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War crimes court wants Gadhafi son for trial

Wednesday - 5/21/2014, 2:47pm  ET

In this image made from video provided by the Libyan national army via AP Television, vehicles with heavy artillery of the Tripoli joint security forces move closer to the parliament building after troops of Gen. Khalifa Hifter targeted Islamist lawmakers and officials at the parliament in Tripoli, Libya, Sunday, May 18, 2014. Forces loyal to a rogue Libyan general attacked the country's parliament Sunday, expanding his eastern offensive against Islamists into the heart of the country's capital. (AP Photo/Libyan national army)

MIKE CORDER
Associated Press

THE HAGUE, Netherlands (AP) -- Appeals judges reaffirmed Wednesday that a case against the son of the country's former dictator, Moammar Gadhafi, for alleged crimes against humanity can proceed at the International Criminal Court.

In a majority decision, a five-judge panel at the international court rejected Libya's appeal against a 2013 decision that Seif al-Islam Gadhafi should be handed over for trial in The Hague.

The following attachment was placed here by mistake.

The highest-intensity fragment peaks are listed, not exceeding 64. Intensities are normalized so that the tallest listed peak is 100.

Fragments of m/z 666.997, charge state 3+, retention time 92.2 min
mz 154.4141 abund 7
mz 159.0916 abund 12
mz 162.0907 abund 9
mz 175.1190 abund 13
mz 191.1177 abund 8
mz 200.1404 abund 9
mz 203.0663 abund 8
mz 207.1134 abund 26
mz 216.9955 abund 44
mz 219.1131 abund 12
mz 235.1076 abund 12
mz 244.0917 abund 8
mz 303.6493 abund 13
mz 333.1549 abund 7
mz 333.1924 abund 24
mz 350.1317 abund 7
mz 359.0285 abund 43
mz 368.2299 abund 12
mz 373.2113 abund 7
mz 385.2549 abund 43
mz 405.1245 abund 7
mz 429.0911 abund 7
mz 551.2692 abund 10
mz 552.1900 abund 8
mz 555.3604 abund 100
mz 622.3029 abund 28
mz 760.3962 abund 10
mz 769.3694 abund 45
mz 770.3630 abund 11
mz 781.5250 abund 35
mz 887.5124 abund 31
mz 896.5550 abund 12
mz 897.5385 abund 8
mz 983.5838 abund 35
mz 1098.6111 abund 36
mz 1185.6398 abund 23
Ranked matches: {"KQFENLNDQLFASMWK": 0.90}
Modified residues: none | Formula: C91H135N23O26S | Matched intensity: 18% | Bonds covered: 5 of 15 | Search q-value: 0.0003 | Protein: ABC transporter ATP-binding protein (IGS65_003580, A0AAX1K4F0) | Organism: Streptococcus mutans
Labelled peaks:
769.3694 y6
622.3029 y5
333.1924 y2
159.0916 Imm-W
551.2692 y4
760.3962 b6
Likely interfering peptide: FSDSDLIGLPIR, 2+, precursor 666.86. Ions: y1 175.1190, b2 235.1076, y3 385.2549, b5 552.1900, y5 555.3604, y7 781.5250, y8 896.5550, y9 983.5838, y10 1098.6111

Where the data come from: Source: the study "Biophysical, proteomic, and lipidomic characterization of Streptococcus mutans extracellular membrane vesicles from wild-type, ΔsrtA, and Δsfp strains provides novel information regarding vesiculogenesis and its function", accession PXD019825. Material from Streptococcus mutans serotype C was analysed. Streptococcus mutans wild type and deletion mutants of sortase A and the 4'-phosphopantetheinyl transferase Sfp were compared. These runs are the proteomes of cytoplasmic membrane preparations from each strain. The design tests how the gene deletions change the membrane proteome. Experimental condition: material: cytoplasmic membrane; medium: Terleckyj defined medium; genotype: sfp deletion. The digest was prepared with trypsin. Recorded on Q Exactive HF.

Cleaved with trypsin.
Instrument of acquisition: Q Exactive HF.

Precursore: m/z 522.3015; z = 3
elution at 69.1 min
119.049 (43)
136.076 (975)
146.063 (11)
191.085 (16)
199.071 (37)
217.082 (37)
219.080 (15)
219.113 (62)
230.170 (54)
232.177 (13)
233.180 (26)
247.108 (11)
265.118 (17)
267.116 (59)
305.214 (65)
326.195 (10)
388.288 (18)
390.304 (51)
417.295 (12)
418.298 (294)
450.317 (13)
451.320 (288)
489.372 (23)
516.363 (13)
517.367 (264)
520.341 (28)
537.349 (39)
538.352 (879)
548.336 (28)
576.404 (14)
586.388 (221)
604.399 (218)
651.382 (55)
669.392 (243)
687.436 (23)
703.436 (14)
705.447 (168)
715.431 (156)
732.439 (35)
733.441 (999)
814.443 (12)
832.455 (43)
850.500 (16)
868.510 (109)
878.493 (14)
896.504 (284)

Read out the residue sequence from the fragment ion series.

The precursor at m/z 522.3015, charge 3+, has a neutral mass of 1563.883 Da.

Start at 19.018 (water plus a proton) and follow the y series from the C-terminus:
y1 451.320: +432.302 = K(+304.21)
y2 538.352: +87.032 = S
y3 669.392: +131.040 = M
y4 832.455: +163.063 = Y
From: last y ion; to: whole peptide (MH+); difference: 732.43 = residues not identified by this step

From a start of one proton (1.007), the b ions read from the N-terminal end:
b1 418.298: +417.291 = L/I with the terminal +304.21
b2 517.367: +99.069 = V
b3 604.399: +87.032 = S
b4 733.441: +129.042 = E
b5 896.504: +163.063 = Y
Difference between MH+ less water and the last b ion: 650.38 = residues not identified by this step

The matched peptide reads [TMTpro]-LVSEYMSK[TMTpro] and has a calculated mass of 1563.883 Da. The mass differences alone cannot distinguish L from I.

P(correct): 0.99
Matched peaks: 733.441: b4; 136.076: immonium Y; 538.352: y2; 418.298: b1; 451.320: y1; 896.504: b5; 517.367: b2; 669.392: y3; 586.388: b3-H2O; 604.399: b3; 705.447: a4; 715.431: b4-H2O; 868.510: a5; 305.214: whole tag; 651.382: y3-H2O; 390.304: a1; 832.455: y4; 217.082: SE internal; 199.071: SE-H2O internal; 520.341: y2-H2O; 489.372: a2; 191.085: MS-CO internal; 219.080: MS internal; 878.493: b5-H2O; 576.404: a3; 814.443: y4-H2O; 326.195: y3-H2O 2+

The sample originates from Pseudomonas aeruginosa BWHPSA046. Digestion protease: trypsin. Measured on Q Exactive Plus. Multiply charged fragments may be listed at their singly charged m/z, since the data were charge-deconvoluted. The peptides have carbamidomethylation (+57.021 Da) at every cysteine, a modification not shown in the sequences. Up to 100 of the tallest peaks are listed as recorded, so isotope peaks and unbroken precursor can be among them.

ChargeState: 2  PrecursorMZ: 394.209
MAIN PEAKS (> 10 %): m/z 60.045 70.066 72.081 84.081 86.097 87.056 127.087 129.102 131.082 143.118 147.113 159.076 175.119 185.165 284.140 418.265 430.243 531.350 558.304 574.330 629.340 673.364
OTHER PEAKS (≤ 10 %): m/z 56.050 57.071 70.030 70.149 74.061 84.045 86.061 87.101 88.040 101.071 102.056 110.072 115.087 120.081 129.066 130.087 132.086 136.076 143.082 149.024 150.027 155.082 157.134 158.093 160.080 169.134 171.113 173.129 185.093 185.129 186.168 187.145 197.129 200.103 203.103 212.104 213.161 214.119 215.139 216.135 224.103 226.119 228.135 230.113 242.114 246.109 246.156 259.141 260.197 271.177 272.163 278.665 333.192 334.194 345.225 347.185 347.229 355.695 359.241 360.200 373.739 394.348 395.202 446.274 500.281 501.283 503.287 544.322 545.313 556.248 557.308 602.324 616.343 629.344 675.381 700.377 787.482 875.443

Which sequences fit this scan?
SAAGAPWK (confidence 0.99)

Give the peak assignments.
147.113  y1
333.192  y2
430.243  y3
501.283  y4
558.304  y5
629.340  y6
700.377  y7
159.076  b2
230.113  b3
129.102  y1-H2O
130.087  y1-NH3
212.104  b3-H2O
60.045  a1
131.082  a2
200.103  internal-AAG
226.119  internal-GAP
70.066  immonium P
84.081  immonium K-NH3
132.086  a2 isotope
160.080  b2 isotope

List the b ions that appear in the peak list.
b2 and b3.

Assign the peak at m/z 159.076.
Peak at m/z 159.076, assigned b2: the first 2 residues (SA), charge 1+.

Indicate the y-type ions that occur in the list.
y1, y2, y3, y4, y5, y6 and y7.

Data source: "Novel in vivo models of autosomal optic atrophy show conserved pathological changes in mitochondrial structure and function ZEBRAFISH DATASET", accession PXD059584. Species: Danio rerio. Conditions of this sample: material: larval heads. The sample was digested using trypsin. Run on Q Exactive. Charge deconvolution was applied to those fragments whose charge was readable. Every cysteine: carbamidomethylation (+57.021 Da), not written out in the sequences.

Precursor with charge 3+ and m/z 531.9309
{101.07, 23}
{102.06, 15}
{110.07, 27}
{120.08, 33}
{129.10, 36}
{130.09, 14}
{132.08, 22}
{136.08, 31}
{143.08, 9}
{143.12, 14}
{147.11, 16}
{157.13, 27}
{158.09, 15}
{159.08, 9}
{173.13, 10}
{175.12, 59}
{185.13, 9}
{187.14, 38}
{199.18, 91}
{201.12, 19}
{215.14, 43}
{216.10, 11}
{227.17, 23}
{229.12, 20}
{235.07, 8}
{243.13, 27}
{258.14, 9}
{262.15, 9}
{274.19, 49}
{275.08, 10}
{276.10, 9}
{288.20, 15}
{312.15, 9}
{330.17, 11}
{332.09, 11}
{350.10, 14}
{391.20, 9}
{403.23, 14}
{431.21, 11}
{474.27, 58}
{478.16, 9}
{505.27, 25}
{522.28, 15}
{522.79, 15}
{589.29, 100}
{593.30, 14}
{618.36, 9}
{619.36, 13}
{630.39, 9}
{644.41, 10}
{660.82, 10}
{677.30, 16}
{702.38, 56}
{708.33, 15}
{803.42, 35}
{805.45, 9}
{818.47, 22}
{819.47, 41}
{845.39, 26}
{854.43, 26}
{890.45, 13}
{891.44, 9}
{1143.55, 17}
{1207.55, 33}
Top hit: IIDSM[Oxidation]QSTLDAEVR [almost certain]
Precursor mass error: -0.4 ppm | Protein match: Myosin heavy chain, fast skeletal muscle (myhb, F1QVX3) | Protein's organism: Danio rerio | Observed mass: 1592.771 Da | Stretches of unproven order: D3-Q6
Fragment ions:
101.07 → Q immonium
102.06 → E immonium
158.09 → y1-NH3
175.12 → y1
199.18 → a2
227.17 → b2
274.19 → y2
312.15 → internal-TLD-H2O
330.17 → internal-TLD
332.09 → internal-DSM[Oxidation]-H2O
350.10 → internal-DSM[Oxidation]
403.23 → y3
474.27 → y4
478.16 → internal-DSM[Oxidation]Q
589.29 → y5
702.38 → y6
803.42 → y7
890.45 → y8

Whether he will ever face justice at the court remains unclear. Even if the embattled government in Tripoli wanted to cooperate with the Hague court, Seif al-Islam is being held by a militia in the western town of Zintan that refuses to surrender him. Libya already has begun its own trial in which he and 36 other defendants face a variety of charges linked to the violent suppression of the 2011 rebellion.

Seif al-Islam has appeared at hearings in the Tripoli case via video link from Zintan.

"What we are saying is we have proceedings, they were trying to stop it and we are continuing with it," ICC spokesman Fadi El Abdallah said of Wednesday's decision. "For the purpose of continuing with the proceedings, we request the surrender of the suspect."

The international court in June 2011 charged Gadhafi with murder and persecution. Both crimes were allegedly carried out by security forces under his control during the brutal crackdown on a popular uprising that ultimately toppled his father's regime that year.

Libya argued that its courts should be given precedence, because the ICC is a court of last resort that takes cases only when countries are unable or unwilling to pursue them. But the judges ruled that the Libyan charges were significantly different to those levied at The Hague.

The appeals judges did not explicitly urge Libyan authorities to hand him over in their 96-page judgment. Human rights activists did.

Richard Dicker, director of Human Rights Watch's International Justice Program, said the decision "reinforces Libya's long overdue obligation to surrender Seif Gadhafi to The Hague for fair trial."

Dicker said the United Nations Security Council should tell Tripoli to "abide by the court's rulings."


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